If you have never visited Spanish Cuentos, today is the day! I had the great pleasure of meeting Profe Craig Klein at CSCTFL 2014, and I was amazed by the student work that he shared in his presentation. As an elementary teacher that uses TPRS® and sees his students for just the smallest amount of time each week, Craig equips his students to speak accurately, originally, and extensively very early on in the year. By flooding them with comprehensible input through storytelling techniques that engage young learners, the output naturally pours out of them. If you ever have a chance to see him present and share videos from his class, GO! Craig maintains an awesome website, SpanishCuentos.com, that is filled with lots of great resources for world language teachers. In fact, his super fun Defile de yipao project was the inspiration for a cultural mini-unit that I wrote earlier this year. Follow @profeklein on Twitter!
If you’re setting up your classroom for the first time as a TPRS®/CI teacher, you are probably staring at all of your old posters and realizing that they aren’t particularly useful to students. I once attended an ESL workshop by someone whose name I can’t recall in which the speaker said to never leave “white noise” on your walls. Everything that you put on your walls should be used regularly by students. Scroll to the end of this post for posts and products about how to use your classroom space strategically! Craig shared this post on his blog this week, and I wish I had a classroom to stick this poster in!!:
from SpanishCuentos.com (re-posted with permission:
When you are a foreign language teacher, there is nothing better than watching your students produce meaningful language. After months of comprehensible input in the target language (which for me is Spanish), students began asking me if I would ever allow them to write their own stories. When students start wanting to produce language you know that you’re on the right path.
I was on my first year of teaching and I started focusing mainly on high frequency structures instead of vocabulary lists and grammar. After winter break my students were writing very creative stories and as the year progressed these stories became more and more complex. It didn’t take long before students didn’t want to write about the girl and the cat anymore and they were constantly asking me for more complex characters such as “the hairy monster”…”the alien” or “the flying man”. I realized that I needed a list of classic characters with some kind of visual to ignite creativity. It was then when I sat down with my notebook and encil and started designing my next poster. I finally got it done with the help of other creative foreign language teachers minds and Wow! Let me tell you, it has been an absolute success in my classes!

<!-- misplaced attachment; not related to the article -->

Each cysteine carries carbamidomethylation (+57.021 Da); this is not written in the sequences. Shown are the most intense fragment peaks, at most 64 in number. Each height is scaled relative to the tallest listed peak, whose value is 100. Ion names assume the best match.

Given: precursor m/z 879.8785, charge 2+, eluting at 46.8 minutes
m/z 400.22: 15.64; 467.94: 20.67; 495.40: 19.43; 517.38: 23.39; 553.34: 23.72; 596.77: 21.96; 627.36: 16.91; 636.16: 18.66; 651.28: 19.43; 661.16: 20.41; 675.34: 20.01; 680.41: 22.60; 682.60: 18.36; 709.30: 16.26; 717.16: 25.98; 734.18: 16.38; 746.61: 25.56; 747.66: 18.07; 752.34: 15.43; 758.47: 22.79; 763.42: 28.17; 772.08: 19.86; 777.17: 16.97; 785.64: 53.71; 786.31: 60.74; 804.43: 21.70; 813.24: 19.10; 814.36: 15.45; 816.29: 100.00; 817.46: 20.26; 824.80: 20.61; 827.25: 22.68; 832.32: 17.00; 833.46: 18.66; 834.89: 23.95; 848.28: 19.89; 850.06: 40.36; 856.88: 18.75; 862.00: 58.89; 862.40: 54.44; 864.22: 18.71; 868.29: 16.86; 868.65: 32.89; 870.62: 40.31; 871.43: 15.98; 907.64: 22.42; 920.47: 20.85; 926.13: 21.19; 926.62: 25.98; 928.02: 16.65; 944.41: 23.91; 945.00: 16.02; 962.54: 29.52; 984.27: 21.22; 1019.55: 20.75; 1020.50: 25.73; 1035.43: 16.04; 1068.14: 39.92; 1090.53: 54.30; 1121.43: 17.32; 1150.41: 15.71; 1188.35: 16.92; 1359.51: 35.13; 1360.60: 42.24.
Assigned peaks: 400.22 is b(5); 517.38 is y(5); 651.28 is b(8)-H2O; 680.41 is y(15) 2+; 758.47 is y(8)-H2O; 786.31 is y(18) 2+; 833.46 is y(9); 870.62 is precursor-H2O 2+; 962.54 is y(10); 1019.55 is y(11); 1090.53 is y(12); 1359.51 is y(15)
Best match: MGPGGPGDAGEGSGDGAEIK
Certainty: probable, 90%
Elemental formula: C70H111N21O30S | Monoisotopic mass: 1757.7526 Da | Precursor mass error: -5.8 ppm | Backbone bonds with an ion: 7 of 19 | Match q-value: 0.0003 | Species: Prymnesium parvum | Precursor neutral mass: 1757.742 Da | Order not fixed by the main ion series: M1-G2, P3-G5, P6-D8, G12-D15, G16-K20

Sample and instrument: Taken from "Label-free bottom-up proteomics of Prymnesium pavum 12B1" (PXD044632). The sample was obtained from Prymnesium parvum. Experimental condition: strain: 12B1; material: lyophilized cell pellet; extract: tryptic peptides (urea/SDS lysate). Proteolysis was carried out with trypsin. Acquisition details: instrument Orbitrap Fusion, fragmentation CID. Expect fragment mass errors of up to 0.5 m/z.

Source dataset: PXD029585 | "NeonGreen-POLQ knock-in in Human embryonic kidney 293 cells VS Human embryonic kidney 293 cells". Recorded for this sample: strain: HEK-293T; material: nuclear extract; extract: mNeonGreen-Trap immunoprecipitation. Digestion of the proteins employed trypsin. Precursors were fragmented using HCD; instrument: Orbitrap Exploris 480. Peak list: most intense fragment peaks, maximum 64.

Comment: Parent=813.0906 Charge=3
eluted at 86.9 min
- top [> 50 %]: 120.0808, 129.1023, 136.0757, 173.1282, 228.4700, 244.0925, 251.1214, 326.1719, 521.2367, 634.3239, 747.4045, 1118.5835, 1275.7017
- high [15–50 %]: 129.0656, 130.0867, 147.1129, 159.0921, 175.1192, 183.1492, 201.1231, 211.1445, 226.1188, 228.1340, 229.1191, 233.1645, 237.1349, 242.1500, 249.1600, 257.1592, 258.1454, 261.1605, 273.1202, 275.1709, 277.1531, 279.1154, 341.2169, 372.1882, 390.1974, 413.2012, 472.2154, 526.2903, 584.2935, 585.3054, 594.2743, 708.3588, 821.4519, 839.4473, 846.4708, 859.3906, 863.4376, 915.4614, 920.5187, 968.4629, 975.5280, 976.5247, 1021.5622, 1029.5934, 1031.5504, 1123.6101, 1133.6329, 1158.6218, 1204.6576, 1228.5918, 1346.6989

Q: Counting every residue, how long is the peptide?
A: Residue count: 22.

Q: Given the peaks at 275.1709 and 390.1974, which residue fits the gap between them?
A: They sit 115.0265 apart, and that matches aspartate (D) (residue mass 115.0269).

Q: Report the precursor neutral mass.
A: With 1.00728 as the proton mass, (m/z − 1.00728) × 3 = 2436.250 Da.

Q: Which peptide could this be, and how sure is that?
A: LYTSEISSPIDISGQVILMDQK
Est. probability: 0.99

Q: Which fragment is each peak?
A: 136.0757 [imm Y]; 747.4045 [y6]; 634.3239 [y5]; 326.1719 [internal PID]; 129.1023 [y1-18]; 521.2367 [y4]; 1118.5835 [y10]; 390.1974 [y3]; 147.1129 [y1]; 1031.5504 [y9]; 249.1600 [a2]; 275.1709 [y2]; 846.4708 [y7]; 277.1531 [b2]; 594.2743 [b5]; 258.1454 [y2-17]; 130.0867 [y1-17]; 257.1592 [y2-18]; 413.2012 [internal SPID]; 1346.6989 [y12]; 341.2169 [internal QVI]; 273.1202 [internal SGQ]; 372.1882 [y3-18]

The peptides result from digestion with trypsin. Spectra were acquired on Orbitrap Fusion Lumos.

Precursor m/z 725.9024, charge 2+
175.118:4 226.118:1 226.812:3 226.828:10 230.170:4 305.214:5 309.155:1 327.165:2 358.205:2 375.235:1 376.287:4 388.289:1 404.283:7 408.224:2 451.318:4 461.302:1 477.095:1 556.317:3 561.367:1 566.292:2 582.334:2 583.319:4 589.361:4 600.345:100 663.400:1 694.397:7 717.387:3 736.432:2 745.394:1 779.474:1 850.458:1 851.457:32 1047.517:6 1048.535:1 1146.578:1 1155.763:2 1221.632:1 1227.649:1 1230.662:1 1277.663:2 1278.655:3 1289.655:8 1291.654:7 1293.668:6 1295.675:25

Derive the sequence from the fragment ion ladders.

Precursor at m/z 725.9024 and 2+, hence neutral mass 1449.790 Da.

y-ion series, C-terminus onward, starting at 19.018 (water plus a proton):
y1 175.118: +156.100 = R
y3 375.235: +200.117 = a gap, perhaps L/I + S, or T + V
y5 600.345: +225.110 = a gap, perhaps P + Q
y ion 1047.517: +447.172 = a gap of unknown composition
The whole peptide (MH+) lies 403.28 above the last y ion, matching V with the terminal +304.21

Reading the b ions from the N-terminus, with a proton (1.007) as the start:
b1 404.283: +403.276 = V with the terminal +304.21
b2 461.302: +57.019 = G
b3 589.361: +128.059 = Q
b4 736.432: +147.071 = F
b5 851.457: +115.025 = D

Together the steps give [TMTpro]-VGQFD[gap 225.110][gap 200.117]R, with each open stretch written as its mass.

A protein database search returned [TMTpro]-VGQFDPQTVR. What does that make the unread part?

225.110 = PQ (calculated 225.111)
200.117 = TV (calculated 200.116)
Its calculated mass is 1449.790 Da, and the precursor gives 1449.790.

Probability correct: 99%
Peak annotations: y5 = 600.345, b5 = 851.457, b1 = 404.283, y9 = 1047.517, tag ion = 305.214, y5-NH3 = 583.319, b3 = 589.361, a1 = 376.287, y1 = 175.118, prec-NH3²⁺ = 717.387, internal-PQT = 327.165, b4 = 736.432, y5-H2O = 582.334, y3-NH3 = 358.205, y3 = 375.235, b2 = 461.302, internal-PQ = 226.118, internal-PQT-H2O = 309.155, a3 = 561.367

Seriously, if you want to encourage writing in the target language and ignite creativity this poster belongs in your classroom. These characters open students’ mind to magic and possibility but most importantly, they will have fun and improve their Spanish skills. And yes, French and English teachers! There is a version of this poster for you too.
I love it!! And I love these resources for decorating your CI classroom, too–you won’t use all of them, but hopefully you can get some good ideas and be inspired to create some posters of your own after seeing others’ ideas:
- Unique decoration ideas and Modifiable posters from Elizabeth Dentlinger
- Classroom posters from Ben Slavic
- Poster archives from me
- High frequency posters and more from Grant Boulanger
- Posters from Scott Benedict (Teach for June) — MANY languages!!
- A tour of my TPRS classroom by Mike Peto
- Word walls from Dustin Williamson
- Classroom set-up by Profe Tauchman
- Spanish word wall by Classroom Creativities
- Word walls by Mike Coxon
- Six-week Latin word wall by Keith Toda
- Chinese word wall posters by Diane Nebauer